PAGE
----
Gaby is the Founder and CEO of Crecer ConCiencia, a non profit organization based in Santa Rosa focused on Leadership development and science outreach efforts to the Latinx community. Her favorite hobbies are cooking and collecting succulents.

Shreya Chaudhuri

Shreya Chaudhuri is a rising third-year undergraduate student at UC Berkeley, and she hails from the Bay Area in Fremont, California, where she was born and raised. Shreya is double majoring in Environmental Science and Human Geography with an intended minor in Data Science. She is passionate about environmental justice and in finding climate solutions that are rooted in Indigenous knowledge to help front-line communities globally. Additionally, she works on running Project Planet, an organization about Decolonial environmental education that she founded.

Outside of her environmental work, you can find Shreya listening to music, gardening, reading at cafes, practicing mehendi, or exploring Berkeley with her friends.

Frequently Asked Questions

How will I get to the residential site?

We provide transportation to and from the site. Parents or legal guardians can arrange to drop off or pick up their teens at Bodega Marine Laboratories if preferred. We will not be able to arrange special pickups or drop-offs midweek. A mode of transportation will stay with us for the entire length of the program for any travel or evacuation needs.

What is the flow of a day of programming?

Each day includes various activities and starts with morning opening, breakfast, and science activities and investigations, followed by lunch, downtime, social time, and special evening activities. See the section “A day in the life” for more info.

What are the physical requirements for participation?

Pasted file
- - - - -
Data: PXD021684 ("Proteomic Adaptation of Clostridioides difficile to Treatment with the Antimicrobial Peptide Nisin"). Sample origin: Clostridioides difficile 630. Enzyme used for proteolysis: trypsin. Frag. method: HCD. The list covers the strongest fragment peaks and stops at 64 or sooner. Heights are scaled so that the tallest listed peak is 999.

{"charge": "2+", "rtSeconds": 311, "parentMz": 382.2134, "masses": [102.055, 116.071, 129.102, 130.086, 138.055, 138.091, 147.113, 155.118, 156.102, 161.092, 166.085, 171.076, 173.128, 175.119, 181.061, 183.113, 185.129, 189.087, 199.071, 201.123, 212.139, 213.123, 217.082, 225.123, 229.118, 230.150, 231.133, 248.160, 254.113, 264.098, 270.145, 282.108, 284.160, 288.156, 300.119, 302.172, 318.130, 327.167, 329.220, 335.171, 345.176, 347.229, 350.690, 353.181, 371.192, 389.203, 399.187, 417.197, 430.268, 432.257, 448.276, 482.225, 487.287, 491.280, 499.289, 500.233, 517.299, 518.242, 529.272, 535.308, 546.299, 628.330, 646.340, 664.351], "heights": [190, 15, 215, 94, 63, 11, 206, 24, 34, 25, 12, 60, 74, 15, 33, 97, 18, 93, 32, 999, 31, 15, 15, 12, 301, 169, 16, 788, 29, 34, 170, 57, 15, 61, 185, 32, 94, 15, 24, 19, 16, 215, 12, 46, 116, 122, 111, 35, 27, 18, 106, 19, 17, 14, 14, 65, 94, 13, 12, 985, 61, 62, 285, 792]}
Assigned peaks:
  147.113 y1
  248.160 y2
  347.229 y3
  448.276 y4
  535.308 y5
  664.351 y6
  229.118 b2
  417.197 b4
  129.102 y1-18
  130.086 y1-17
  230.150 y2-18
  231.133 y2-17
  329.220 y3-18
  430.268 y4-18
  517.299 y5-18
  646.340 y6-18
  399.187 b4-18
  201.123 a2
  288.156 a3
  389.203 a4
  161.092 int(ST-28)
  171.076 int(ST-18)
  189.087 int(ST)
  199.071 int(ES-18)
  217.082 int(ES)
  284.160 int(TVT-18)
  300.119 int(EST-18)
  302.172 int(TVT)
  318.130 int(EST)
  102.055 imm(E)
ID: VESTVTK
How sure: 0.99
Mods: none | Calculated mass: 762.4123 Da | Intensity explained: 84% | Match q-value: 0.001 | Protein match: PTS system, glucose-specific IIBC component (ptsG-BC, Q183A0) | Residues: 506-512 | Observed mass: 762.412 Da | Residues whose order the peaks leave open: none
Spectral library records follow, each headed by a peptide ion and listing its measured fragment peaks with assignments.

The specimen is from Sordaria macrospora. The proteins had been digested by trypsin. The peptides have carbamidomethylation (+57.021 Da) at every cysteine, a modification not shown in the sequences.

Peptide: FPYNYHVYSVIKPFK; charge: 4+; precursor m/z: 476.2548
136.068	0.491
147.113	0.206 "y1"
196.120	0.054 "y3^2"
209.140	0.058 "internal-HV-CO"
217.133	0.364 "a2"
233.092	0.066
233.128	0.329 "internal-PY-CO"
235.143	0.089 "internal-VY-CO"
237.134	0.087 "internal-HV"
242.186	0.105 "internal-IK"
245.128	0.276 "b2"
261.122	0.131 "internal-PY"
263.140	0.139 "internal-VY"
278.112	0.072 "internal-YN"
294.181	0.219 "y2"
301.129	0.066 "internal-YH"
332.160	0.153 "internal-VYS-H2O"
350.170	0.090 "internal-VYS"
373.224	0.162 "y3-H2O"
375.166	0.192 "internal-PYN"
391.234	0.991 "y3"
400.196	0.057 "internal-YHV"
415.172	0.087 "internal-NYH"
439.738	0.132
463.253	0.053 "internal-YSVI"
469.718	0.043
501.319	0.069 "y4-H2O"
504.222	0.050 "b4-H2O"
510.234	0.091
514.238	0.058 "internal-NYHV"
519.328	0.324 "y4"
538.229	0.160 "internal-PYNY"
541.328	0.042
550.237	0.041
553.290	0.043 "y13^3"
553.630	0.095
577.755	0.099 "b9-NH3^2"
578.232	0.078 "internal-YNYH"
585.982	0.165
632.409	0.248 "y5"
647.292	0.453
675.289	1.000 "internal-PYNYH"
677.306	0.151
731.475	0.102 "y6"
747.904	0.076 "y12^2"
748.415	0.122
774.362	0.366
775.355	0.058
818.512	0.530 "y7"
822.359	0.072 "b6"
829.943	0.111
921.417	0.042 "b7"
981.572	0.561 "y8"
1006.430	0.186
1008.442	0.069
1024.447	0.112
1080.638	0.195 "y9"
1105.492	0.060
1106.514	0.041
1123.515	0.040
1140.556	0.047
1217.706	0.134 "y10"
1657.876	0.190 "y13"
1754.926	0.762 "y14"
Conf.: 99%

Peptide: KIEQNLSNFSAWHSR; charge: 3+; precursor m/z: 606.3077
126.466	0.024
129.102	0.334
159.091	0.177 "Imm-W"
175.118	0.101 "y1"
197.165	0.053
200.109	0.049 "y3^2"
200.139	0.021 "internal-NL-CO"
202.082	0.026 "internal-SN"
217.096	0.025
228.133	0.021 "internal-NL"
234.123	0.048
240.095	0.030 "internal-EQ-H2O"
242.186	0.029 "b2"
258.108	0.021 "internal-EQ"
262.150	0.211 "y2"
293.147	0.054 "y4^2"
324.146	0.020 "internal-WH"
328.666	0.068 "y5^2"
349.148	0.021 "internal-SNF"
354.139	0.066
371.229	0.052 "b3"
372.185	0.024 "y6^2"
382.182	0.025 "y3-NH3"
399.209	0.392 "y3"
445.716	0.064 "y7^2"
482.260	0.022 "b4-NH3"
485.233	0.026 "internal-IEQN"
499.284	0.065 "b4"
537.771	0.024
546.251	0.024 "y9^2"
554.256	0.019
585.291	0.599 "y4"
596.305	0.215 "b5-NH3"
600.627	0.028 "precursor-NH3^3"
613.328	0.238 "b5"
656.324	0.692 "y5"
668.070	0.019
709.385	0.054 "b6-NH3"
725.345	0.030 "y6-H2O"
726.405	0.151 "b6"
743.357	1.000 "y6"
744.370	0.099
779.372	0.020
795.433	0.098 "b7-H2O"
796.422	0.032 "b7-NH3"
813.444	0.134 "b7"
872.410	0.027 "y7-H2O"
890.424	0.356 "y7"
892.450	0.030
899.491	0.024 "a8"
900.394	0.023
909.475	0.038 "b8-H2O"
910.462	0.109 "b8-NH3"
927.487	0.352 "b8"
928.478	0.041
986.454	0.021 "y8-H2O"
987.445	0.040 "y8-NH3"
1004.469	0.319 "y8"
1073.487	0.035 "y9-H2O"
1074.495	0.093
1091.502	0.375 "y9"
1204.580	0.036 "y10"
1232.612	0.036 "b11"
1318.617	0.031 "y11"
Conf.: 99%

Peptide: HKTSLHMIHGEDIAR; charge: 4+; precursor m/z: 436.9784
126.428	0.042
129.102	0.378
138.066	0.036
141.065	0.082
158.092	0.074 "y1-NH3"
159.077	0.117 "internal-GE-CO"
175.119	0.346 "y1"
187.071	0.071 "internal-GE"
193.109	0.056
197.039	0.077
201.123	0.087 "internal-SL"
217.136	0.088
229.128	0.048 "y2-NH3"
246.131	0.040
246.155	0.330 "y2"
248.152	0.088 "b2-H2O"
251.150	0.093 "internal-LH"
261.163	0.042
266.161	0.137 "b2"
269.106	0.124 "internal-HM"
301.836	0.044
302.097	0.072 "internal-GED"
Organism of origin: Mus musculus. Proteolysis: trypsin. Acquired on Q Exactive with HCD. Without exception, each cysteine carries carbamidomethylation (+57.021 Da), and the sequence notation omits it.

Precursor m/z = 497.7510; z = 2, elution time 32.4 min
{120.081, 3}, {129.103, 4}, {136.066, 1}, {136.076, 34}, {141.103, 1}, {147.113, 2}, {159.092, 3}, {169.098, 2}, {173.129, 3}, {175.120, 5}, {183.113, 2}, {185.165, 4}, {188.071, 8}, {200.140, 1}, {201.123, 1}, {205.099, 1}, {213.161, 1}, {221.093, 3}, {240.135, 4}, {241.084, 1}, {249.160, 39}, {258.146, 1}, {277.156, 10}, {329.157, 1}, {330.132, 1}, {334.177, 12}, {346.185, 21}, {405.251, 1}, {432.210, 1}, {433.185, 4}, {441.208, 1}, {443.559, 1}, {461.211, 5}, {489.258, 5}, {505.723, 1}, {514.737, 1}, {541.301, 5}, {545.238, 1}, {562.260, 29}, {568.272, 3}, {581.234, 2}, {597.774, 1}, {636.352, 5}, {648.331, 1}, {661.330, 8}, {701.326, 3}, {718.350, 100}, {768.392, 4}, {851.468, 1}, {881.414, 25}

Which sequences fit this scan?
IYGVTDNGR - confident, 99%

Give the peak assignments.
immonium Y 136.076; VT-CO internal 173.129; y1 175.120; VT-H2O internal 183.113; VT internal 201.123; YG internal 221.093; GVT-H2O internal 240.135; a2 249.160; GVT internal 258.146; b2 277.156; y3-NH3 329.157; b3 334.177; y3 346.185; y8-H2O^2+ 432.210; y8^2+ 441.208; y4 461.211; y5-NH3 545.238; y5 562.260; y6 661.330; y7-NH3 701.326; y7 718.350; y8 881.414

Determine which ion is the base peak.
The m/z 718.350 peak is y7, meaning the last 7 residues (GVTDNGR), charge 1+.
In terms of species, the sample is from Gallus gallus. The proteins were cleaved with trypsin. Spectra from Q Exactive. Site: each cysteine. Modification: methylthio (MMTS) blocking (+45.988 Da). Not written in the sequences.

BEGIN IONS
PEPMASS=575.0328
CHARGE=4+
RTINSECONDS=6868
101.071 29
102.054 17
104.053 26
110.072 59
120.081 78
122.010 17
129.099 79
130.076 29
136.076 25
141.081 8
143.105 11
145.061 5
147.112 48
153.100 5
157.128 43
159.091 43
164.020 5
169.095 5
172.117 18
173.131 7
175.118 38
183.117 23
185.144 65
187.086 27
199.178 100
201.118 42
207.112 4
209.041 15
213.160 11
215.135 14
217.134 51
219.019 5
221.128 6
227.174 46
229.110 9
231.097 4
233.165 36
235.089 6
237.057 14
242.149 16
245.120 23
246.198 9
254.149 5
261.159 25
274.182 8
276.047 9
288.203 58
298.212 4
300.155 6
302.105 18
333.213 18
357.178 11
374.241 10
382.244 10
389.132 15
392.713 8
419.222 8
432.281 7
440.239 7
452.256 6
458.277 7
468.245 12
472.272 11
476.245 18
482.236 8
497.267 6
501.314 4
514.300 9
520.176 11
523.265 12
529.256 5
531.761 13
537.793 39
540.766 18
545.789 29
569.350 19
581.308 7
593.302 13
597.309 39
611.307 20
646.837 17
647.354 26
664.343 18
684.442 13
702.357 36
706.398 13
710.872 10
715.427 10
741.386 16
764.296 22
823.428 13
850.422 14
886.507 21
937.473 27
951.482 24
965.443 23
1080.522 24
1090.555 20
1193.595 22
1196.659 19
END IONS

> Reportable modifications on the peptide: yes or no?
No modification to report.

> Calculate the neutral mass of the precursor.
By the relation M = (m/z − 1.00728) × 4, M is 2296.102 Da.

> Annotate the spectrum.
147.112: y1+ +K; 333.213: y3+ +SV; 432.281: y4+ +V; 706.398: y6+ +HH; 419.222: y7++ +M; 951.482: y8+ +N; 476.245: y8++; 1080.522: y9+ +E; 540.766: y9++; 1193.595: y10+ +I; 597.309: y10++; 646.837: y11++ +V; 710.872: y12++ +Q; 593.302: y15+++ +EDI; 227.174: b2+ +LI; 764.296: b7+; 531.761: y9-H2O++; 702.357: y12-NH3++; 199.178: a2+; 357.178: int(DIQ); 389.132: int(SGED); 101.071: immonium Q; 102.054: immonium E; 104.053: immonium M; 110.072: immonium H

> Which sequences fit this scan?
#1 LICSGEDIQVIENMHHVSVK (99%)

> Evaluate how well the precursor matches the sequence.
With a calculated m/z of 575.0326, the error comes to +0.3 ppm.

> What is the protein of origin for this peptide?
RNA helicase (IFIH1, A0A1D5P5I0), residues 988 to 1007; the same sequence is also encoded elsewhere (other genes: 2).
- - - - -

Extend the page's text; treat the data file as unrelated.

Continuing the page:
Teens need to be able to walk to and from investigation sites, near the ocean and over sand and rocks. The weather can change from one day to the next, so be prepared for a range of clothing needs. It’s always a good idea to have clothing that can get dirty when we are outdoors.

What are the accommodations like? 

Accommodations at Bodega Bay are split between a large bunkroom with a shared restroom,  and student dorm-style rooms that are double-occupancy with private baths. Our program instructors are housed in the same buildings as the participants. Meals are served in the large dining room.

What are the meals like?

Bodega Marine Laboratories Housing kitchen staff provide 2 cooked meals daily, plus supplies for a packed lunch each day. With prior notice they can also accommodate most dietary requirements. Meals are served in the style of a student dining hall.

How many teens are in the group?

We plan for 20 teens in each program, just the right amount for great social dynamics and a meaningful science experience.

Will we have downtime to simply hang with other teens?

Yes, absolutely! We plan the week to allow for plenty of teen social time throughout the day and every evening.

Is there Wi-Fi or cell service?

Cell coverage is unpredictable at all the sites visited during this camp. That said, we will have Wi-Fi access at certain times, based on location and activities.

What do I need to bring?

You will receive a packing list once registered for the program, along with the name of a contact person to answer any questions you have.

My child is interested and would need to fly into the Bay Area to attend. Do you pick up/drop off at an airport?

We do not provide transportation to and from the airport. It would be best to make those arrangements with plenty of transition time. Partial participation is not allowed.